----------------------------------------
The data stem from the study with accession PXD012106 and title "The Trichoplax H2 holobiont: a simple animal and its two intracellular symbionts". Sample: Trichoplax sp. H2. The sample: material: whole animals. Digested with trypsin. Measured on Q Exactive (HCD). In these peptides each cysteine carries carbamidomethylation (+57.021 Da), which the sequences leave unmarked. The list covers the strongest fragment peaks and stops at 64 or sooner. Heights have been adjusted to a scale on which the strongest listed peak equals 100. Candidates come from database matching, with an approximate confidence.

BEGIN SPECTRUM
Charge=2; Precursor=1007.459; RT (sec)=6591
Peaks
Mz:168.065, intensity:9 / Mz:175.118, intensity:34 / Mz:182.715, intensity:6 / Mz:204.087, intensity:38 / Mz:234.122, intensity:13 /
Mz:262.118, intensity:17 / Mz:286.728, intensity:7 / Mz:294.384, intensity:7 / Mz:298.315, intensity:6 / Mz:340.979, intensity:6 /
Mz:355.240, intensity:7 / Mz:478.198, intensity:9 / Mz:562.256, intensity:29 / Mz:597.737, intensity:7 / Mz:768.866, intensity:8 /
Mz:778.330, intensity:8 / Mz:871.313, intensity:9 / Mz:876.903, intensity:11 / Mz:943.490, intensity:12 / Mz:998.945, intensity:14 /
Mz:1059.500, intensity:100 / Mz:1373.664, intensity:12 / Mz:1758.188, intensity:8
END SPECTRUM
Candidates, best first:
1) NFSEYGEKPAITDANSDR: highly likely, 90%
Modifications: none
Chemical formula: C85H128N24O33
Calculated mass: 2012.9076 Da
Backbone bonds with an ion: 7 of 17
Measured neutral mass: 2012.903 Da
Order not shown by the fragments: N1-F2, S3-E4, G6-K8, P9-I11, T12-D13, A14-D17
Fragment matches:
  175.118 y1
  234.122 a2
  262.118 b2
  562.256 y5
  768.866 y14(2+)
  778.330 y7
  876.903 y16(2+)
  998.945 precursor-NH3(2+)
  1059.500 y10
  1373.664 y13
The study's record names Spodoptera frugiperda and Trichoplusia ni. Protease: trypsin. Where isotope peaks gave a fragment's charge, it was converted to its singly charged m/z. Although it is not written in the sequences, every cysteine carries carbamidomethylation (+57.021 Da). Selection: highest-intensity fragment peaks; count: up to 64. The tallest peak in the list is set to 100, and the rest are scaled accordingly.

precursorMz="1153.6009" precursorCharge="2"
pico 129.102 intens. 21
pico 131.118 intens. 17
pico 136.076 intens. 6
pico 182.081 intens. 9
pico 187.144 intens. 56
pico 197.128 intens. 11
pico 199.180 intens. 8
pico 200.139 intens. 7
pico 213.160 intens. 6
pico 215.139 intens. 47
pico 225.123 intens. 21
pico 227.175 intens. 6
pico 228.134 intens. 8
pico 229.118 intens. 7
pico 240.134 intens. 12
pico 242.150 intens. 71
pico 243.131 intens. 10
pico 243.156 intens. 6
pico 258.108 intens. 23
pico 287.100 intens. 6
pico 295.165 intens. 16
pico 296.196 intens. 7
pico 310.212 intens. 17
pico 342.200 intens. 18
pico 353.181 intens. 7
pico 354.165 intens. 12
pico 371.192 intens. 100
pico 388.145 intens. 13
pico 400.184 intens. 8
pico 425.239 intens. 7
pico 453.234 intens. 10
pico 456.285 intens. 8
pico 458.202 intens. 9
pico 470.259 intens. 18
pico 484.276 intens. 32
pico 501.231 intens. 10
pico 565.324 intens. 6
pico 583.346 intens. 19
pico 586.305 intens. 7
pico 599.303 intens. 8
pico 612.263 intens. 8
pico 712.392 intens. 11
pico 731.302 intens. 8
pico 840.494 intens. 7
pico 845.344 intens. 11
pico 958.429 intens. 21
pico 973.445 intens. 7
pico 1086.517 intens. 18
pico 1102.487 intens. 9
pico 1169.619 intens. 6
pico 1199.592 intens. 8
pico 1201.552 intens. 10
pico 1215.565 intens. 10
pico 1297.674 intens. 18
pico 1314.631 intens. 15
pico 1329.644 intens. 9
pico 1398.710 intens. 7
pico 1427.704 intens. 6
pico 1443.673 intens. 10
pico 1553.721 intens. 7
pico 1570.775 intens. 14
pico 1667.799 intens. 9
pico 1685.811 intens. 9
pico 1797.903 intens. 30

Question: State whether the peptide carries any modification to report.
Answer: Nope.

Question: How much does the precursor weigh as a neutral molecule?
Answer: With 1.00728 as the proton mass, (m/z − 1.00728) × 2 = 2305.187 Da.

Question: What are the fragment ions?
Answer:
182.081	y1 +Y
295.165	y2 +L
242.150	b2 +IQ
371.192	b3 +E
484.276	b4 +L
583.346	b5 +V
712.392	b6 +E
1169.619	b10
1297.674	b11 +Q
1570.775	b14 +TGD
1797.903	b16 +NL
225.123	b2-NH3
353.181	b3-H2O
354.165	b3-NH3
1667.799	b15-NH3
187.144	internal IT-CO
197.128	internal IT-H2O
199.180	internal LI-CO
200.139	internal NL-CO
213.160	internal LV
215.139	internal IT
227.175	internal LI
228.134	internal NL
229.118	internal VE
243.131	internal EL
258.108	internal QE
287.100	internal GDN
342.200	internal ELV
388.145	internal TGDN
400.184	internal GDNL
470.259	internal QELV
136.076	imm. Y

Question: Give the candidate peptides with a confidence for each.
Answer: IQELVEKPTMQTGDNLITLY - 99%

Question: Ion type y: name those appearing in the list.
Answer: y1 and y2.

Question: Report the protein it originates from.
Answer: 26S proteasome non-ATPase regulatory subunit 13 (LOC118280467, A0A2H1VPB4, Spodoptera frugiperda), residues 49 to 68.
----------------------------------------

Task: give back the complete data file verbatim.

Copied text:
The data stem from the study with accession PXD012106 and title "The Trichoplax H2 holobiont: a simple animal and its two intracellular symbionts". Sample: Trichoplax sp. H2. The sample: material: whole animals. Digested with trypsin. Measured on Q Exactive (HCD). In these peptides each cysteine carries carbamidomethylation (+57.021 Da), which the sequences leave unmarked. The list covers the strongest fragment peaks and stops at 64 or sooner. Heights have been adjusted to a scale on which the strongest listed peak equals 100. Candidates come from database matching, with an approximate confidence.

BEGIN SPECTRUM
Charge=2; Precursor=1007.459; RT (sec)=6591
Peaks
Mz:168.065, intensity:9 / Mz:175.118, intensity:34 / Mz:182.715, intensity:6 / Mz:204.087, intensity:38 / Mz:234.122, intensity:13 /
Mz:262.118, intensity:17 / Mz:286.728, intensity:7 / Mz:294.384, intensity:7 / Mz:298.315, intensity:6 / Mz:340.979, intensity:6 /
Mz:355.240, intensity:7 / Mz:478.198, intensity:9 / Mz:562.256, intensity:29 / Mz:597.737, intensity:7 / Mz:768.866, intensity:8 /
Mz:778.330, intensity:8 / Mz:871.313, intensity:9 / Mz:876.903, intensity:11 / Mz:943.490, intensity:12 / Mz:998.945, intensity:14 /
Mz:1059.500, intensity:100 / Mz:1373.664, intensity:12 / Mz:1758.188, intensity:8
END SPECTRUM
Candidates, best first:
1) NFSEYGEKPAITDANSDR: highly likely, 90%
Modifications: none
Chemical formula: C85H128N24O33
Calculated mass: 2012.9076 Da
Backbone bonds with an ion: 7 of 17
Measured neutral mass: 2012.903 Da
Order not shown by the fragments: N1-F2, S3-E4, G6-K8, P9-I11, T12-D13, A14-D17
Fragment matches:
  175.118 y1
  234.122 a2
  262.118 b2
  562.256 y5
  768.866 y14(2+)
  778.330 y7
  876.903 y16(2+)
  998.945 precursor-NH3(2+)
  1059.500 y10
  1373.664 y13
The study's record names Spodoptera frugiperda and Trichoplusia ni. Protease: trypsin. Where isotope peaks gave a fragment's charge, it was converted to its singly charged m/z. Although it is not written in the sequences, every cysteine carries carbamidomethylation (+57.021 Da). Selection: highest-intensity fragment peaks; count: up to 64. The tallest peak in the list is set to 100, and the rest are scaled accordingly.

precursorMz="1153.6009" precursorCharge="2"
pico 129.102 intens. 21
pico 131.118 intens. 17
pico 136.076 intens. 6
pico 182.081 intens. 9
pico 187.144 intens. 56
pico 197.128 intens. 11
pico 199.180 intens. 8
pico 200.139 intens. 7
pico 213.160 intens. 6
pico 215.139 intens. 47
pico 225.123 intens. 21
pico 227.175 intens. 6
pico 228.134 intens. 8
pico 229.118 intens. 7
pico 240.134 intens. 12
pico 242.150 intens. 71
pico 243.131 intens. 10
pico 243.156 intens. 6
pico 258.108 intens. 23
pico 287.100 intens. 6
pico 295.165 intens. 16
pico 296.196 intens. 7
pico 310.212 intens. 17
pico 342.200 intens. 18
pico 353.181 intens. 7
pico 354.165 intens. 12
pico 371.192 intens. 100
pico 388.145 intens. 13
pico 400.184 intens. 8
pico 425.239 intens. 7
pico 453.234 intens. 10
pico 456.285 intens. 8
pico 458.202 intens. 9
pico 470.259 intens. 18
pico 484.276 intens. 32
pico 501.231 intens. 10
pico 565.324 intens. 6
pico 583.346 intens. 19
pico 586.305 intens. 7
pico 599.303 intens. 8
pico 612.263 intens. 8
pico 712.392 intens. 11
pico 731.302 intens. 8
pico 840.494 intens. 7
pico 845.344 intens. 11
pico 958.429 intens. 21
pico 973.445 intens. 7
pico 1086.517 intens. 18
pico 1102.487 intens. 9
pico 1169.619 intens. 6
pico 1199.592 intens. 8
pico 1201.552 intens. 10
pico 1215.565 intens. 10
pico 1297.674 intens. 18
pico 1314.631 intens. 15
pico 1329.644 intens. 9
pico 1398.710 intens. 7
pico 1427.704 intens. 6
pico 1443.673 intens. 10
pico 1553.721 intens. 7
pico 1570.775 intens. 14
pico 1667.799 intens. 9
pico 1685.811 intens. 9
pico 1797.903 intens. 30

Question: State whether the peptide carries any modification to report.
Answer: Nope.

Question: How much does the precursor weigh as a neutral molecule?
Answer: With 1.00728 as the proton mass, (m/z − 1.00728) × 2 = 2305.187 Da.

Question: What are the fragment ions?
Answer:
182.081	y1 +Y
295.165	y2 +L
242.150	b2 +IQ
371.192	b3 +E
484.276	b4 +L
583.346	b5 +V
712.392	b6 +E
1169.619	b10
1297.674	b11 +Q
1570.775	b14 +TGD
1797.903	b16 +NL
225.123	b2-NH3
353.181	b3-H2O
354.165	b3-NH3
1667.799	b15-NH3
187.144	internal IT-CO
197.128	internal IT-H2O
199.180	internal LI-CO
200.139	internal NL-CO
213.160	internal LV
215.139	internal IT
227.175	internal LI
228.134	internal NL
229.118	internal VE
243.131	internal EL
258.108	internal QE
287.100	internal GDN
342.200	internal ELV
388.145	internal TGDN
400.184	internal GDNL
470.259	internal QELV
136.076	imm. Y

Question: Give the candidate peptides with a confidence for each.
Answer: IQELVEKPTMQTGDNLITLY - 99%

Question: Ion type y: name those appearing in the list.
Answer: y1 and y2.

Question: Report the protein it originates from.
Answer: 26S proteasome non-ATPase regulatory subunit 13 (LOC118280467, A0A2H1VPB4, Spodoptera frugiperda), residues 49 to 68.